Remember me talking about the concept of a Rock Opera? Well this is another of those, and though some might say Tommy is the definition of that genre, well, come on, nothing from that era can really stand with Rocky Horror, though to be fair, most aren't aware of the fact that in theaters, The Rocky Horror Picture Show was a massive flop. It was a bomb, even in an era of drug induced rock cinema, Rocky Horror didn't really became the beloved camp classic that we all know and love to this very day, until a revival theater in Boston started midnight showings on Halloween in the late 1970s, which quickly became the massive phenomenon as it is now. For those who aren't aware, here in America, its customary to go to a number of local theaters, normally revival theaters, where you dress up as a character from the cast, and there is this whole interactive thing with tossing rice and water guns and toast and all sorts of stuff, its a hilariously good time. But that aside, the soundtrack is really just amazing, and so much fun, I mean I don't think there is a person alive that doesn't know how to do The Timewarp, or can't sing atleast some of Damnit Janet!, or my personal favorite, the opening theme, as you can see above, Science Fiction Double Feature. Also, avoid the sequel Shock Therapy, its..... umm... yeah.
3. West Side Story (1961)
The classic modernized retelling of Romeo and Juliet, at first glance tells the story of love most forbidden amidst two warring gangs in 1950s New York City, one Spanish, one white, and how they fight through ballet and song, because thats how gangs fought in the 1950s, back when white kids weren't trying to be anything but white, and Spanish people sang and danced on rooftops instead of lifting weights in parking lots to reggatron (ease up I'm joking, unless you're a juggalo, then you can go to hell.). But it goes deeper then just that, its a story about love, and war, and dance and song yes, but its also a very direct statement about racism in the 1950s, I am not sure how many people realize that, but this film is kind of blunt and upfront story of racism, the two gangs don't get along because they "just don't like the other kind", the cops harass the Spanish gang alot more, the brilliant and lovely song "America" is a pretty blunt in your face story of just what you get in 1950s America if you're not american, as well as how each group and their friends and family deal with the love between Tony and Maria, the main story of the movie, and what most people take away from the film. Its really a lovely timestamp of the era of tride and true musicals that didn't rely on any form of audio magic to make some big name actor able to sing, this was back when they'd make a star out of someone fresh off broadway just because they needed someone believable, or true to the role, its such a lovely film really.
2. The Wizard of Oz (1939)
Now I bet alot of you are wondering, if this is number two, what is number one, well we'll get to that, sit tight. But for now, lets have us a look at this lovely big of musical driven film shall we? The Wizard of Oz was sort of the 1930s answer to like, The Breakfast Club, or 10 Things I Hate About You, or anything generation defining that way, and alot like those films, believe it or not, The Wizard of Oz didn't really do all taht well in theaters. It didn't really hit its stride until Television aired it in color. Alot of films from the 30s were that way though, Its A Wonderful Life for instance, so don't look down on the film because of it. The Wizard of Oz really is in a class by itself, its soundtrack has become as iconic as the film itself, and with all the legends and myths and rumors around it, it will always be one of the most beloved and remembered movies of all time, and the film that taught us all how to look to the sky and dream of somewhere over the rainbow, where anything is possible, and impossibility is reality, Now I do give this film alot of crap for being so different then the book its based off, but when you think about how all they really did was change things so they'd show up as color, thats alright. But still the soundtrack remains one of the most beloved and sang to this day, I don't really think i know anyone thats never heard "Somewhere Over The Rainbow" or "If I only Had A Brain" and afew others too, its just such a lovely an iconic package all together. So love it.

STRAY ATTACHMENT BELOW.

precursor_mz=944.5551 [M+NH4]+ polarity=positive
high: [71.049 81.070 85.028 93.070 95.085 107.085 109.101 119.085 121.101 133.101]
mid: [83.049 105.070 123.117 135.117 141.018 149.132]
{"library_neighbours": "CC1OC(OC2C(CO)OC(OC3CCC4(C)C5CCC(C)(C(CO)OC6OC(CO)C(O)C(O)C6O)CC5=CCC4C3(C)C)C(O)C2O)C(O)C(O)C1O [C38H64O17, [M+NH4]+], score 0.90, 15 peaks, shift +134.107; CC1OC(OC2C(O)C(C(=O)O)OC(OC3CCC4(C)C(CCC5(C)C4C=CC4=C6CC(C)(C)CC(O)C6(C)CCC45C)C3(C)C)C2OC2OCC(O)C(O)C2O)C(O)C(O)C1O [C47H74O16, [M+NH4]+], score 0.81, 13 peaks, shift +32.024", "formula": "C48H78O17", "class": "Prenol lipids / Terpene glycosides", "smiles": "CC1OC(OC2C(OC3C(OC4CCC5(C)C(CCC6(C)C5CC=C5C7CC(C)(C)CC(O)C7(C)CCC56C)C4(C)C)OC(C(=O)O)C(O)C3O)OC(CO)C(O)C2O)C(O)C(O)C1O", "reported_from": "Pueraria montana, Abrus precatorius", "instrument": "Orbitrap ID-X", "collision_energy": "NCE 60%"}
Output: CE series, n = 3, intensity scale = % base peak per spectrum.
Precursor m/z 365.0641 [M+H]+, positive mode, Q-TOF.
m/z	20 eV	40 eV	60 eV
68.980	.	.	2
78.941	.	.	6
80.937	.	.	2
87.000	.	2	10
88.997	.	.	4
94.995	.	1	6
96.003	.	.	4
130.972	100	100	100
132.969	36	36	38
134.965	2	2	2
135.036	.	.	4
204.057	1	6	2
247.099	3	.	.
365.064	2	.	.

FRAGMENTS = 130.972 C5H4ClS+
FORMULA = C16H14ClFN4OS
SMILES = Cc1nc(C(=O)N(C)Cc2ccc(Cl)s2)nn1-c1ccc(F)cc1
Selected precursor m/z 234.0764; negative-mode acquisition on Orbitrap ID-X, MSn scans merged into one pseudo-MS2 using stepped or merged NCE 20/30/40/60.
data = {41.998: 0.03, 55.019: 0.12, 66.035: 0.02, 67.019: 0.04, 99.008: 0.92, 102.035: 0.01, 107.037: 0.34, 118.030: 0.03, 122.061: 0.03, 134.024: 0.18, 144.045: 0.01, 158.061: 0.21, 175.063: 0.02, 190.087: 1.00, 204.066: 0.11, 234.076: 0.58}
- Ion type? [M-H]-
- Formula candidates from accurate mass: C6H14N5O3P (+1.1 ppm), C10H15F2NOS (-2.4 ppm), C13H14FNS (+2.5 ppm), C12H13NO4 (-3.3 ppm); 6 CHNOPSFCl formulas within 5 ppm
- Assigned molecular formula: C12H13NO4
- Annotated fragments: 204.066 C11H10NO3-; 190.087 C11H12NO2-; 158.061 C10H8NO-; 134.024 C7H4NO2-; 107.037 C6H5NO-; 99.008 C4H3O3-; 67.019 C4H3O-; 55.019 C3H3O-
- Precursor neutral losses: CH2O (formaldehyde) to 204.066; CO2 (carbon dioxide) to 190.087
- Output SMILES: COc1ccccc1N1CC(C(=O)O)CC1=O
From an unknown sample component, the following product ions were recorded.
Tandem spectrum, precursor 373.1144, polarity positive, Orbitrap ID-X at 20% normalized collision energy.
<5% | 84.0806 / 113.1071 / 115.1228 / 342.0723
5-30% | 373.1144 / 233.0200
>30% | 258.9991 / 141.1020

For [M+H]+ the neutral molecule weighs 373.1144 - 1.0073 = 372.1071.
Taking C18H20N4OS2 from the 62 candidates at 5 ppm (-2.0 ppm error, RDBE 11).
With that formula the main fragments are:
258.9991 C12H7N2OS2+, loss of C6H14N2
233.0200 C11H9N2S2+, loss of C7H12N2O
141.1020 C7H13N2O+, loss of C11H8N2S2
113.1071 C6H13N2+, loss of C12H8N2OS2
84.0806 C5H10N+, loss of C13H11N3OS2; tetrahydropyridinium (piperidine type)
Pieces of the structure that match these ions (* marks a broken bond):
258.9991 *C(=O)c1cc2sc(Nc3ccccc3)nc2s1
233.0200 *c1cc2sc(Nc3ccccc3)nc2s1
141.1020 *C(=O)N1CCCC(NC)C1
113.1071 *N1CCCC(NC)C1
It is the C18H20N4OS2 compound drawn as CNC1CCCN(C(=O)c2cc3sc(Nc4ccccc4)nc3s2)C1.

1. The Big Chill (1983)
This film is one of my favorites of all time, it really is, it isn't a musical, like many on this list, its just a film thats soundtrack just as important as the film itself. For those of you who have never seen The Big Chill, first off, shame on you, secondly, its a film about a group of aging friends, all between 40 and 50, as they gather to say good bye to the first of their group to die, its a touching, lovely tale of love, of life, of loving what has been in your past and your present, with out having fear of the unknown that is the future. It teaches us to embrace and love those who have traveled through life with us, and all that we've done along the way, and embrace that we don't know just how long we have left on this planet, and to make sure that we live each and every day, and as we go, we live for ourselves, we live for those who are with us, and we live for those who have passed on, remembering and sharing their lives with others, because passing on our stories is how our loved ones who are no longer with us will always be remembered. This film was ment as a way of expressing that the babyboomers of the post world war two era had fully grown and were heading into the future, it takes us on this trip with an incredible who's who of 1950s and pre-hippie 1960s music, with rock and blues and soul we fly through their lives, and its just an amazing, amazing film. If you haven't seen this film, you really should, its just amazing.
Well thats my list of my personal favorites, again, not the best of all time, so don't go damning me here, but, I hope you enjoyed reading this as much as I enjoyed writting it, so until next time...